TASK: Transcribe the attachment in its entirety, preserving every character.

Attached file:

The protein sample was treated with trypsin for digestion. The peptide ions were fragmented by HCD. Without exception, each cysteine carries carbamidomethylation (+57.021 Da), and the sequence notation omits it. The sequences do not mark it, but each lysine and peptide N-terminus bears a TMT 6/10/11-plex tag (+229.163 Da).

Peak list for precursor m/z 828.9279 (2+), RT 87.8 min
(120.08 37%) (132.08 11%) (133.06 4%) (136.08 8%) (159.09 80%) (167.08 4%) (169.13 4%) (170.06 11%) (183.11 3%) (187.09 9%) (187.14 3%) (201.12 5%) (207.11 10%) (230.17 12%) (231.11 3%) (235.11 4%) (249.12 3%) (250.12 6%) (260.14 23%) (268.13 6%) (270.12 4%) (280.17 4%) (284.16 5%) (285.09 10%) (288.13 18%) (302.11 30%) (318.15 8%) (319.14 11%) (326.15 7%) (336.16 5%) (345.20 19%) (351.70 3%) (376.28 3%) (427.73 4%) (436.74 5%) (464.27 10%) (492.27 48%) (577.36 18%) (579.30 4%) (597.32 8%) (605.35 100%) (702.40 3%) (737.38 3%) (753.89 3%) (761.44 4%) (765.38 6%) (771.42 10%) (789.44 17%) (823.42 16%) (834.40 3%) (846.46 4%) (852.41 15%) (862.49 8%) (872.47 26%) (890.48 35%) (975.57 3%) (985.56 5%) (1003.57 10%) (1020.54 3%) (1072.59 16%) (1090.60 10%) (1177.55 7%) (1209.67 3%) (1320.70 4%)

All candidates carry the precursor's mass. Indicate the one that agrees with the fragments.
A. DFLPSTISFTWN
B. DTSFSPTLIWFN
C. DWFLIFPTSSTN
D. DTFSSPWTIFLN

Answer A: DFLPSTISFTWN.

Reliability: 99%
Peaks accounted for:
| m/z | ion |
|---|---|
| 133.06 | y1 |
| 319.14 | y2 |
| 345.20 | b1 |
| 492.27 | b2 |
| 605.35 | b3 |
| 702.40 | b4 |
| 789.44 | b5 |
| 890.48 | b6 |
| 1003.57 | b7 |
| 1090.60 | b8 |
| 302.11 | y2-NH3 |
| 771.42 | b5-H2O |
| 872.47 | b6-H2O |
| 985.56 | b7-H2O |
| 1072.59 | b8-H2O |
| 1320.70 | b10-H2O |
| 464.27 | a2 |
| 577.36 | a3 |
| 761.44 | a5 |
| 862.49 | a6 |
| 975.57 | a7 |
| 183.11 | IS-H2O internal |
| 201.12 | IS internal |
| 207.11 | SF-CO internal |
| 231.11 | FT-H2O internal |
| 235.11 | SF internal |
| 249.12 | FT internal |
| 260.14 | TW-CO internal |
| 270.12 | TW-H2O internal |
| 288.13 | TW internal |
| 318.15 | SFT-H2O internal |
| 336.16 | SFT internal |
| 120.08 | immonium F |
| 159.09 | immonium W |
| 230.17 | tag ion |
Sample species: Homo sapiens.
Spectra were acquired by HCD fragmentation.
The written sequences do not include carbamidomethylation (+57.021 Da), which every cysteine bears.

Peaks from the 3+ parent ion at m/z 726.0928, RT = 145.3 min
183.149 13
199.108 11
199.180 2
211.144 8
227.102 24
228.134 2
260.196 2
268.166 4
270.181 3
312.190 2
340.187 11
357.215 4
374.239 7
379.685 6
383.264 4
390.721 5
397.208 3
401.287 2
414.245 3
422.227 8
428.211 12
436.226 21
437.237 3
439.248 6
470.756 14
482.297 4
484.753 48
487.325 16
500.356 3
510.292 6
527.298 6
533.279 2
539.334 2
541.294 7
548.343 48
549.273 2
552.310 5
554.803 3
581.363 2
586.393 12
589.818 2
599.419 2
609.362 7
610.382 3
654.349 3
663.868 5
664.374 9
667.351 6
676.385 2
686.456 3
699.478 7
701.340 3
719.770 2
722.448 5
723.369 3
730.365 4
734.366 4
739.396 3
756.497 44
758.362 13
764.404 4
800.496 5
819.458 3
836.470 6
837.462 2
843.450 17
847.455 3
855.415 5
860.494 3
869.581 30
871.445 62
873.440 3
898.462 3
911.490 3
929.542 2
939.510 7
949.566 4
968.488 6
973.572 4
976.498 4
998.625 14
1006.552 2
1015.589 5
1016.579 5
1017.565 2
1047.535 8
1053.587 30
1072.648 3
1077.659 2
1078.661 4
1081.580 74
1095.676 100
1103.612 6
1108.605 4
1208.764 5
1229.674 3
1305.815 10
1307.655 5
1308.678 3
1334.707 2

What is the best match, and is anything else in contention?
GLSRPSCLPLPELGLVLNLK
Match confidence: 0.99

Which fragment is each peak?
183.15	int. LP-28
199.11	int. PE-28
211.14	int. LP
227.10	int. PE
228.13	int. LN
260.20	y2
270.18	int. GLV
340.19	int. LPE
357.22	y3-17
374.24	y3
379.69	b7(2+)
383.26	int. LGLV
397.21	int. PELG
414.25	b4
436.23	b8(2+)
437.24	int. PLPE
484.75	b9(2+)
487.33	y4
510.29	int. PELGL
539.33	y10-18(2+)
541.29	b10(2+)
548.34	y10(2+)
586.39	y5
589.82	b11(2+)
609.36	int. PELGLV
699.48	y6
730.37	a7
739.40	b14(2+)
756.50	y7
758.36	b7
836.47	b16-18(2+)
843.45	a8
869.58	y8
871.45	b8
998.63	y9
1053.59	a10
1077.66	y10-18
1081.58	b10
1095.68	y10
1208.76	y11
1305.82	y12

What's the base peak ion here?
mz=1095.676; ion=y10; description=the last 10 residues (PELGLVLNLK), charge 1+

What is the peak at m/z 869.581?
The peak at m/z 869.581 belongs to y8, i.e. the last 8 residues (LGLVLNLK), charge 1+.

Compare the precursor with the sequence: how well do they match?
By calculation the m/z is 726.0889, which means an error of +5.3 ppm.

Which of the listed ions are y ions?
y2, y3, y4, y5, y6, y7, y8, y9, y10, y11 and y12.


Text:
The protein sample was treated with trypsin for digestion. The peptide ions were fragmented by HCD. Without exception, each cysteine carries carbamidomethylation (+57.021 Da), and the sequence notation omits it. The sequences do not mark it, but each lysine and peptide N-terminus bears a TMT 6/10/11-plex tag (+229.163 Da).

Peak list for precursor m/z 828.9279 (2+), RT 87.8 min
(120.08 37%) (132.08 11%) (133.06 4%) (136.08 8%) (159.09 80%) (167.08 4%) (169.13 4%) (170.06 11%) (183.11 3%) (187.09 9%) (187.14 3%) (201.12 5%) (207.11 10%) (230.17 12%) (231.11 3%) (235.11 4%) (249.12 3%) (250.12 6%) (260.14 23%) (268.13 6%) (270.12 4%) (280.17 4%) (284.16 5%) (285.09 10%) (288.13 18%) (302.11 30%) (318.15 8%) (319.14 11%) (326.15 7%) (336.16 5%) (345.20 19%) (351.70 3%) (376.28 3%) (427.73 4%) (436.74 5%) (464.27 10%) (492.27 48%) (577.36 18%) (579.30 4%) (597.32 8%) (605.35 100%) (702.40 3%) (737.38 3%) (753.89 3%) (761.44 4%) (765.38 6%) (771.42 10%) (789.44 17%) (823.42 16%) (834.40 3%) (846.46 4%) (852.41 15%) (862.49 8%) (872.47 26%) (890.48 35%) (975.57 3%) (985.56 5%) (1003.57 10%) (1020.54 3%) (1072.59 16%) (1090.60 10%) (1177.55 7%) (1209.67 3%) (1320.70 4%)

All candidates carry the precursor's mass. Indicate the one that agrees with the fragments.
A. DFLPSTISFTWN
B. DTSFSPTLIWFN
C. DWFLIFPTSSTN
D. DTFSSPWTIFLN

Answer A: DFLPSTISFTWN.

Reliability: 99%
Peaks accounted for:
| m/z | ion |
|---|---|
| 133.06 | y1 |
| 319.14 | y2 |
| 345.20 | b1 |
| 492.27 | b2 |
| 605.35 | b3 |
| 702.40 | b4 |
| 789.44 | b5 |
| 890.48 | b6 |
| 1003.57 | b7 |
| 1090.60 | b8 |
| 302.11 | y2-NH3 |
| 771.42 | b5-H2O |
| 872.47 | b6-H2O |
| 985.56 | b7-H2O |
| 1072.59 | b8-H2O |
| 1320.70 | b10-H2O |
| 464.27 | a2 |
| 577.36 | a3 |
| 761.44 | a5 |
| 862.49 | a6 |
| 975.57 | a7 |
| 183.11 | IS-H2O internal |
| 201.12 | IS internal |
| 207.11 | SF-CO internal |
| 231.11 | FT-H2O internal |
| 235.11 | SF internal |
| 249.12 | FT internal |
| 260.14 | TW-CO internal |
| 270.12 | TW-H2O internal |
| 288.13 | TW internal |
| 318.15 | SFT-H2O internal |
| 336.16 | SFT internal |
| 120.08 | immonium F |
| 159.09 | immonium W |
| 230.17 | tag ion |
Sample species: Homo sapiens.
Spectra were acquired by HCD fragmentation.
The written sequences do not include carbamidomethylation (+57.021 Da), which every cysteine bears.

Peaks from the 3+ parent ion at m/z 726.0928, RT = 145.3 min
183.149 13
199.108 11
199.180 2
211.144 8
227.102 24
228.134 2
260.196 2
268.166 4
270.181 3
312.190 2
340.187 11
357.215 4
374.239 7
379.685 6
383.264 4
390.721 5
397.208 3
401.287 2
414.245 3
422.227 8
428.211 12
436.226 21
437.237 3
439.248 6
470.756 14
482.297 4
484.753 48
487.325 16
500.356 3
510.292 6
527.298 6
533.279 2
539.334 2
541.294 7
548.343 48
549.273 2
552.310 5
554.803 3
581.363 2
586.393 12
589.818 2
599.419 2
609.362 7
610.382 3
654.349 3
663.868 5
664.374 9
667.351 6
676.385 2
686.456 3
699.478 7
701.340 3
719.770 2
722.448 5
723.369 3
730.365 4
734.366 4
739.396 3
756.497 44
758.362 13
764.404 4
800.496 5
819.458 3
836.470 6
837.462 2
843.450 17
847.455 3
855.415 5
860.494 3
869.581 30
871.445 62
873.440 3
898.462 3
911.490 3
929.542 2
939.510 7
949.566 4
968.488 6
973.572 4
976.498 4
998.625 14
1006.552 2
1015.589 5
1016.579 5
1017.565 2
1047.535 8
1053.587 30
1072.648 3
1077.659 2
1078.661 4
1081.580 74
1095.676 100
1103.612 6
1108.605 4
1208.764 5
1229.674 3
1305.815 10
1307.655 5
1308.678 3
1334.707 2

What is the best match, and is anything else in contention?
GLSRPSCLPLPELGLVLNLK
Match confidence: 0.99

Which fragment is each peak?
183.15	int. LP-28
199.11	int. PE-28
211.14	int. LP
227.10	int. PE
228.13	int. LN
260.20	y2
270.18	int. GLV
340.19	int. LPE
357.22	y3-17
374.24	y3
379.69	b7(2+)
383.26	int. LGLV
397.21	int. PELG
414.25	b4
436.23	b8(2+)
437.24	int. PLPE
484.75	b9(2+)
487.33	y4
510.29	int. PELGL
539.33	y10-18(2+)
541.29	b10(2+)
548.34	y10(2+)
586.39	y5
589.82	b11(2+)
609.36	int. PELGLV
699.48	y6
730.37	a7
739.40	b14(2+)
756.50	y7
758.36	b7
836.47	b16-18(2+)
843.45	a8
869.58	y8
871.45	b8
998.63	y9
1053.59	a10
1077.66	y10-18
1081.58	b10
1095.68	y10
1208.76	y11
1305.82	y12

What's the base peak ion here?
mz=1095.676; ion=y10; description=the last 10 residues (PELGLVLNLK), charge 1+

What is the peak at m/z 869.581?
The peak at m/z 869.581 belongs to y8, i.e. the last 8 residues (LGLVLNLK), charge 1+.

Compare the precursor with the sequence: how well do they match?
By calculation the m/z is 726.0889, which means an error of +5.3 ppm.

Which of the listed ions are y ions?
y2, y3, y4, y5, y6, y7, y8, y9, y10, y11 and y12.